Battery Saving Eye Tracking Method For Apple Glass Under Patent Application

The number of patents that Apple has received and applied for that is related to Apple Glass tells us that this is a device the company is very serious about bringing to market. But there are so many questions about what exactly Apple will deliver first. Some believe that a bulky mixed reality (AR and VR) headset will launch ahead of the launch of the sleeker, AR-based Apple Glass.
The latest patent application, spotted by AppleInsider, having something to do with Apple's next headset is called "Eye Tracking Method and Device Using Event Camera Data." The document first explains that in typical systems, the direction in which the user is looking is determined by an eye tracking system that includes a camera. The camera is focused on the user's gaze which is transmitted to a processor.
But Apple stresses that it would take a connection with "sufficient bandwidth" to handle eye tracking at the required frame rate. This would cause the harness to generate a lot of heat and drain the battery of the device. Apple was therefore at a crossroads and decided to use a less intensive tracking system. The light is projected onto the user's eye and the reflection is tracked. Since the system would know the amount of light projected into the eyes, the data generated by the reflection could help track the user's eyes.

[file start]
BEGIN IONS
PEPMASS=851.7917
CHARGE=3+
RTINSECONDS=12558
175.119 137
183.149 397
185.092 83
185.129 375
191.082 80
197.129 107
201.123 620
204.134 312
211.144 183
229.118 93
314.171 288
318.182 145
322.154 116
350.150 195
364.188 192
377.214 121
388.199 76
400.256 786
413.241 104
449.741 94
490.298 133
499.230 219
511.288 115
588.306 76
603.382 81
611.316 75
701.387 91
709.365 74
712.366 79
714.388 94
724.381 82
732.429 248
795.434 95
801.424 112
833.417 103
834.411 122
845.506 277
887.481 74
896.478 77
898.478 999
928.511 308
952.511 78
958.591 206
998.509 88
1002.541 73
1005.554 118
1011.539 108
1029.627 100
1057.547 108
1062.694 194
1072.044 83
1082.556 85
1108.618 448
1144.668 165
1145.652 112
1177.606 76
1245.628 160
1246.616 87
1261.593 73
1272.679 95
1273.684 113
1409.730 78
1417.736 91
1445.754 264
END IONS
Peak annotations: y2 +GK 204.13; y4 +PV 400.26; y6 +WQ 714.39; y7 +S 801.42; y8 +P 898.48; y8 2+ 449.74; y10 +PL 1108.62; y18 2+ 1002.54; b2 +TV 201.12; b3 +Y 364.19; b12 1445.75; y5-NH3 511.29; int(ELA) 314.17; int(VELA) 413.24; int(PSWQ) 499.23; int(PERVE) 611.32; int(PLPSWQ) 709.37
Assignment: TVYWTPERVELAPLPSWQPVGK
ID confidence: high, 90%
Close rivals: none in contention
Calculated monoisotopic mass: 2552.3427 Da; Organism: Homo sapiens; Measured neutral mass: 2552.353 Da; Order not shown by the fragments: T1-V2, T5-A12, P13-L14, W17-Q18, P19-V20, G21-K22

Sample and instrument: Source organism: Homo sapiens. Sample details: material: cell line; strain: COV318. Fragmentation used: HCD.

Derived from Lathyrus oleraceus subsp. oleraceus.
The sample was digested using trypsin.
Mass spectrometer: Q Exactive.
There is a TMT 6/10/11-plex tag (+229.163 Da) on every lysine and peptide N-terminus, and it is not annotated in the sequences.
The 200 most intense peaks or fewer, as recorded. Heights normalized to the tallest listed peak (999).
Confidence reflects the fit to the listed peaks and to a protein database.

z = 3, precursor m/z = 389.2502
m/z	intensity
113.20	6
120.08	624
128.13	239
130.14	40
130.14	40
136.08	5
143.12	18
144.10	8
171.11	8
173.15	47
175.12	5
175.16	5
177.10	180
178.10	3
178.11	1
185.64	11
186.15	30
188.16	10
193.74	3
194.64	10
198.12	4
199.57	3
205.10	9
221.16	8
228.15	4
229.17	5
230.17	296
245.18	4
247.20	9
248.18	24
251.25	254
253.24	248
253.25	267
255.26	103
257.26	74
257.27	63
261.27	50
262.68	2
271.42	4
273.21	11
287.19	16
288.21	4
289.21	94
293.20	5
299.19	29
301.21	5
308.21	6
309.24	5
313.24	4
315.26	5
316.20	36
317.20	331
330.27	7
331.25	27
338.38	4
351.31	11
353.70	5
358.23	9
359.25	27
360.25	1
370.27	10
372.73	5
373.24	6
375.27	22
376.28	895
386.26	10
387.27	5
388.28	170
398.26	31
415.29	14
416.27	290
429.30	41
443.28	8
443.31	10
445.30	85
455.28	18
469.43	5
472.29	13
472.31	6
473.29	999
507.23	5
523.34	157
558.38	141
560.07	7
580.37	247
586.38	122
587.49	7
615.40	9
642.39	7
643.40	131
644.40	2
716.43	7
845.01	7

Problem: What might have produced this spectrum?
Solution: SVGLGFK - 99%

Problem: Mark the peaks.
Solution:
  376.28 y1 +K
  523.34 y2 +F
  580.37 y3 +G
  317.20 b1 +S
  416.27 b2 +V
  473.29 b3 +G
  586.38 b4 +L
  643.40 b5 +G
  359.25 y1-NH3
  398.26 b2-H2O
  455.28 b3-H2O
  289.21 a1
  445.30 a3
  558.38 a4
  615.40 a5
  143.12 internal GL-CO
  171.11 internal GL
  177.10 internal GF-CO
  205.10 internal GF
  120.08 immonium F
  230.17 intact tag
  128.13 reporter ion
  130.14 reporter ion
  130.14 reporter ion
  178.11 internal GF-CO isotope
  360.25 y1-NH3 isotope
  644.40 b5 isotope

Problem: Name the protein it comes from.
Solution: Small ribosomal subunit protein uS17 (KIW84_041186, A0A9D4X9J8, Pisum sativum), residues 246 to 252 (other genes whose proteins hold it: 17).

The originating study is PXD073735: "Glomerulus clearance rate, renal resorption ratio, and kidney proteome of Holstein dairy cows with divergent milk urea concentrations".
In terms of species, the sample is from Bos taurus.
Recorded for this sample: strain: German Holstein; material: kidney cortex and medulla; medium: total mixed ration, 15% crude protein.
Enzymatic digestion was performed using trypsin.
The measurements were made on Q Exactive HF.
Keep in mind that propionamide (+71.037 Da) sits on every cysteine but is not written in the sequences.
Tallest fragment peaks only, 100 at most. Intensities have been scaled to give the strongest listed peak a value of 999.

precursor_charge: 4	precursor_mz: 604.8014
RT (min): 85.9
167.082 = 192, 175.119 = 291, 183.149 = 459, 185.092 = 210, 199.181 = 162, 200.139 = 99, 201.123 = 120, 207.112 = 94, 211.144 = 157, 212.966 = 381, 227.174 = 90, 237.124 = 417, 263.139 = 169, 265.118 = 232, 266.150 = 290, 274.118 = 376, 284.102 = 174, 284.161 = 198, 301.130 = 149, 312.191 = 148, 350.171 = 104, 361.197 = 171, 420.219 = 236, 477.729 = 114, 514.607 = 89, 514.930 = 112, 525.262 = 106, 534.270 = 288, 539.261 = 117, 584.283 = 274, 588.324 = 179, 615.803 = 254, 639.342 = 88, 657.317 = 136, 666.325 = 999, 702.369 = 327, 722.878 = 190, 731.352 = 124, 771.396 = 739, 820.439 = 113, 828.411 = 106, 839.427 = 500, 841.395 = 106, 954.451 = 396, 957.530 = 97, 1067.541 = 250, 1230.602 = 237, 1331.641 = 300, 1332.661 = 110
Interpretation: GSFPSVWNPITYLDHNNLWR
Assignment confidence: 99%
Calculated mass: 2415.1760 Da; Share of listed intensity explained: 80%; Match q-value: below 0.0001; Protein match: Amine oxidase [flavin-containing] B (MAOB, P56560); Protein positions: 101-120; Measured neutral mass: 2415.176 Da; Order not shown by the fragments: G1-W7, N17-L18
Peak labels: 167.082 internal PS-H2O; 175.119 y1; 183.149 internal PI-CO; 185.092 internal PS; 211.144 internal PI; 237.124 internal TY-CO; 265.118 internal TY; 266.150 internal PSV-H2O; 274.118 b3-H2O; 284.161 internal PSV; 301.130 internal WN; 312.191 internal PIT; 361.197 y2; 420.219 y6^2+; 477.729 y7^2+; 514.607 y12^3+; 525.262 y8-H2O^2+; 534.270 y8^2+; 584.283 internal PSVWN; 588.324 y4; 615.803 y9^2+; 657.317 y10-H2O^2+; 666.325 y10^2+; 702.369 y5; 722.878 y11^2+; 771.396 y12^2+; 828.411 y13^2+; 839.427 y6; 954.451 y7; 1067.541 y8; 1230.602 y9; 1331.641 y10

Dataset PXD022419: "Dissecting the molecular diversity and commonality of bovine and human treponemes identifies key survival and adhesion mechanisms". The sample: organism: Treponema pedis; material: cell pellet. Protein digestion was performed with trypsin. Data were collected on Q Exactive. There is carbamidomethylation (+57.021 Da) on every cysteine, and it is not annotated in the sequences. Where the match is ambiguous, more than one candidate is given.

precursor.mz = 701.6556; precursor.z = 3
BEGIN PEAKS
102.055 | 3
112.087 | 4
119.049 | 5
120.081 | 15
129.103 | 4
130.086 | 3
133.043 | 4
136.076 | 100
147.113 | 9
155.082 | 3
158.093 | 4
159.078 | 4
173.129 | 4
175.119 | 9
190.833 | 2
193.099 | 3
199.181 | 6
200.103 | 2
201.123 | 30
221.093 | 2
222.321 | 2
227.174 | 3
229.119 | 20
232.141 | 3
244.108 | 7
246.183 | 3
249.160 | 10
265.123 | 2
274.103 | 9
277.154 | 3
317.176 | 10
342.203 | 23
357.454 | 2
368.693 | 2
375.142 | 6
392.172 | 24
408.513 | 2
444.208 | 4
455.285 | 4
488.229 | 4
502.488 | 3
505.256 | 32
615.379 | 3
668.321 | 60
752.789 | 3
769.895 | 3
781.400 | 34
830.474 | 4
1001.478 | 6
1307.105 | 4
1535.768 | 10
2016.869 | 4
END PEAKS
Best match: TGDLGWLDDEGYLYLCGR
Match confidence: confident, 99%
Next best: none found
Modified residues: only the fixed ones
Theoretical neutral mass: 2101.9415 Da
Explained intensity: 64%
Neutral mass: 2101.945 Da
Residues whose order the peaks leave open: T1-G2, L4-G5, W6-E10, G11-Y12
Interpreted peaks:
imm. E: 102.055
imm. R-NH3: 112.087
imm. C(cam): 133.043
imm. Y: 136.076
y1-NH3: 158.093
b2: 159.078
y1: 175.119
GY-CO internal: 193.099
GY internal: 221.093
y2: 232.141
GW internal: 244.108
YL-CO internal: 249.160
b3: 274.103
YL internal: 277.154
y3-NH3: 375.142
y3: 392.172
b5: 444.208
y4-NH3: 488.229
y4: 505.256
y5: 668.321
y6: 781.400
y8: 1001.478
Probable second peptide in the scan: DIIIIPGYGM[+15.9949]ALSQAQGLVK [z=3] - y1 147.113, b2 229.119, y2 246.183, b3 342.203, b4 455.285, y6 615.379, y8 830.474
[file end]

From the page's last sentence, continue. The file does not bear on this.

As stated in the patent, "The method comprises receiving light intensity data indicative of an intensity of the emitted light reflected from the user's eye as a plurality of highlights. The method comprises determining a user's eye-tracking characteristic based on the light intensity data. "

Will Apple Glass be the next big thing for Apple? Three years ago, analyst Gene Munster of Loup Ventures predicted that Apple Glass will end up being bigger than the iPhone. It seems hard to imagine especially since as of yet, we haven't seen the smart glasses in action yet. Tipster Jon Prosser says an iPhone will be needed for the setup process, and like the Apple Watch, during its early years, the iPhone could be called upon to handle the processing of the device. Prosser expects the glasses-style version to cost $ 499 plus the cost of prescription lenses.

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